A shield 515 can be positioned between the excitation windings and shell 513. In one embodiment, the shield comprises aluminum. Additionally, an insulation layer 517 comprising a non-metallic plastic, for example, can be positioned between the excitation windings and shield 515. Holes 521 can extend through the shield and the insulation layer for cooling purposes. Non-conductive support elements 519 can be disposed at selected locations along the length of the rotor to support excitation windings 524.
Rotors of the type shown in FIGS. 7-8 are particularly useful in wound field generator embodiments. Excitation losses can be reduced by packing more copper in the salient poles of the rotors as compared with conventional wound field generator rotors. Using the permanent magnets further reduces the excitation losses for the reasons discussed above.
In the example of FIG. 9 permanent magnets 530 are attached to pole faces 37 and excitation windings 224 are wrapped around pole bodies 39. Although FIG. 9 resembles the embodiment of FIG. 1, any of the slot and/or spacing features of FIGS. 3-6 could alternatively be used.
In the embodiment of FIG. 10, permanent magnets 630 are situated within pole bodies 39. In one example, the magnets are in the shape of rectangular blocks around the perimeter. Alternatively, the magnets can have trapezoidal or other shapes and/or the magnets can have wedges situated therebetween for a similar flux focusing arrangement as described above with respect to FIG. 6 and/or to provide additional structural strength.
In the embodiments of FIGS. 11-12, permanent magnets 730 or 830 are attached to pole bodies 39. In the embodiment of FIG. 11, the excitation windings 324 surround the permanent magnets 730 whereas in the embodiment of FIG. 12, excitation windings 424 are situated adjacent to the permanent magnets 830 on different lateral section of the pole bodies. The positions of permanent magnets and excitation windings in FIGS. 11 and 12 are for purposes of example and can be interchanged or interspersed.
FIG. 13 illustrates additional embodiments for integrating magnets into a salient pole rotor. A four pole rotor is shown for purposes of example only. In the embodiment of FIG. 13, the excitation windings 1124 are situated adjacent to the permanent magnets 1130 on different lateral sections of the pole bodies with the excitation windings being situated closer to faces 437 of the salient poles than the permanent magnets. Magnetic retainers 1146 can be used for retaining the permanent magnets in position on the rotor, and a fastener such as shown by bolts 1148 can further provide structural support. A further benefit of the magnetic retainers is that the magnetic retainers can be used to carry flux from pole to pole.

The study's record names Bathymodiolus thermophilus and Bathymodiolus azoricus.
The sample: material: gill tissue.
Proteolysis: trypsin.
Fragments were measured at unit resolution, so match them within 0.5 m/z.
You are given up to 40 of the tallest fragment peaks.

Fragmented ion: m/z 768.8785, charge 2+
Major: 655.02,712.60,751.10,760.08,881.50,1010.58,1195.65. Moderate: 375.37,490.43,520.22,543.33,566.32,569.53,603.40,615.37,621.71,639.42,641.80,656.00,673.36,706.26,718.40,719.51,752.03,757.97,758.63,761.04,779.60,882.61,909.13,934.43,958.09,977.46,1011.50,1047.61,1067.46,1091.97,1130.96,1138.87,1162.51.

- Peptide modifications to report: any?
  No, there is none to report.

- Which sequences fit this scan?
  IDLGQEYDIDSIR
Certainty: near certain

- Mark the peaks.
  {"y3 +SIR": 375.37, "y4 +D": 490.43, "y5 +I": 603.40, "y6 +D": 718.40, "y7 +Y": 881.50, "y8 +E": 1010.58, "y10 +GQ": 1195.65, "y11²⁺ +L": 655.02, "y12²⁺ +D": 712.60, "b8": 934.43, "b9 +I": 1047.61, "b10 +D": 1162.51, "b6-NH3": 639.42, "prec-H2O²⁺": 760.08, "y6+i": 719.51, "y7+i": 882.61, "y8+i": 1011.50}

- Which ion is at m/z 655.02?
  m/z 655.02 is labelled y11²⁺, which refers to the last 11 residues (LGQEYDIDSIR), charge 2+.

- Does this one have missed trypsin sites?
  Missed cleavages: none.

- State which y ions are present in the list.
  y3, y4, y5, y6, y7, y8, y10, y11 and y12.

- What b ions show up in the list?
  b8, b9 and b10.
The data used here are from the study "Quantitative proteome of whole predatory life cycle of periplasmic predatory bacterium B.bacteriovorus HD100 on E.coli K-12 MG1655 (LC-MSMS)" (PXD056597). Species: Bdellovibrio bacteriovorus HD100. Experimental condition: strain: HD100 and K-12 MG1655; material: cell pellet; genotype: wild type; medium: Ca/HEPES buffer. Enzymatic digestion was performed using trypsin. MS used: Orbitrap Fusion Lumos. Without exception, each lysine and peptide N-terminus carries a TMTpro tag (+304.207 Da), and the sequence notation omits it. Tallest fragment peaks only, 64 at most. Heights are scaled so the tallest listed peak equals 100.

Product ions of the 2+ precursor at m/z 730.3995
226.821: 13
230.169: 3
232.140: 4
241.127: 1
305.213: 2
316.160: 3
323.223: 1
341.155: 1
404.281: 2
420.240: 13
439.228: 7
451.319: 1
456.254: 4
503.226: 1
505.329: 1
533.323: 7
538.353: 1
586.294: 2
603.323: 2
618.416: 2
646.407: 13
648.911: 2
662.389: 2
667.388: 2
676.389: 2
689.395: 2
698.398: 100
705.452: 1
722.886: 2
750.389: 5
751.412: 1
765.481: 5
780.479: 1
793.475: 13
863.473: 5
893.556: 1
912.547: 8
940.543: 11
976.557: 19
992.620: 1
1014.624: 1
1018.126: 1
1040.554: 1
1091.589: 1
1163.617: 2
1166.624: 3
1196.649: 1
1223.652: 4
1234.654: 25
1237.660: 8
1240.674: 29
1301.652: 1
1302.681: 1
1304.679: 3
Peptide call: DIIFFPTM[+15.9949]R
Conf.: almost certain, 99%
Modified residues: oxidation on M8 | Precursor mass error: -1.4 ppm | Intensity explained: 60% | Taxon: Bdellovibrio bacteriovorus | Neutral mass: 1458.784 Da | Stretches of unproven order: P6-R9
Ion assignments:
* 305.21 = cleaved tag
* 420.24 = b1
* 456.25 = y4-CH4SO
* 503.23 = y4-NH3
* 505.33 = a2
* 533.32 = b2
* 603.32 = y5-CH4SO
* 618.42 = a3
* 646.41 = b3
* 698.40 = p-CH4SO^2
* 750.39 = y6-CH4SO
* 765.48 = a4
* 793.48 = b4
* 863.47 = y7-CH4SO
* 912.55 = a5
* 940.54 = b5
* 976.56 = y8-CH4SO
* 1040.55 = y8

If rotor core 116 is non-magnetic, then most of the magnet flux will be directed to the stator and the airgap between the rotor and the stator. If rotor core 116 is magnetic, it is useful to further include non-magnetic plates 1150 and 1152 within the core for directing magnetic flux which can be attached using a weld or another attachment technique such as keying. Keying can also be used to couple the salient poles to the plates and/or to the rotor core Although non-magnetic plates are shown for purposes of example, such plates need not be present in an embodiment wherein a rotor core is non-magnetic.
While only certain features of the invention have been illustrated and described herein, many modifications and changes will occur to those skilled in the art. It is, therefore, to be understood that the appended claims are intended to cover all such modifications and changes as fall within the true spirit of the invention.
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|U.S. Classification||310/181, 310/156.28, 310/271, 310/162, 310/156.19, 310/156.23, 310/156.43|
|Jan 13, 2000||AS||Assignment|
Owner name: GENERAL ELECTRIC COMPANY, NEW YORK
Free format text: ASSIGNMENT OF ASSIGNORS INTEREST;ASSIGNORS:SHAH, MANOJ RAMPRASAD;KLIMAN, GERALD BURT;CHARI, MADABUSHI VENKATA KRISHNMA;REEL/FRAME:010551/0291
Effective date: 20000107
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|Aug 25, 2006||FPAY||Fee payment|
Year of fee payment: 4
|Aug 25, 2006||SULP||Surcharge for late payment|
|Jun 7, 2010||FPAY||Fee payment|
Year of fee payment: 8
|Aug 29, 2014||REMI||Maintenance fee reminder mailed|
|Jan 21, 2015||LAPS||Lapse for failure to pay maintenance fees|
|Mar 10, 2015||FP||Expired due to failure to pay maintenance fee|
Effective date: 20150121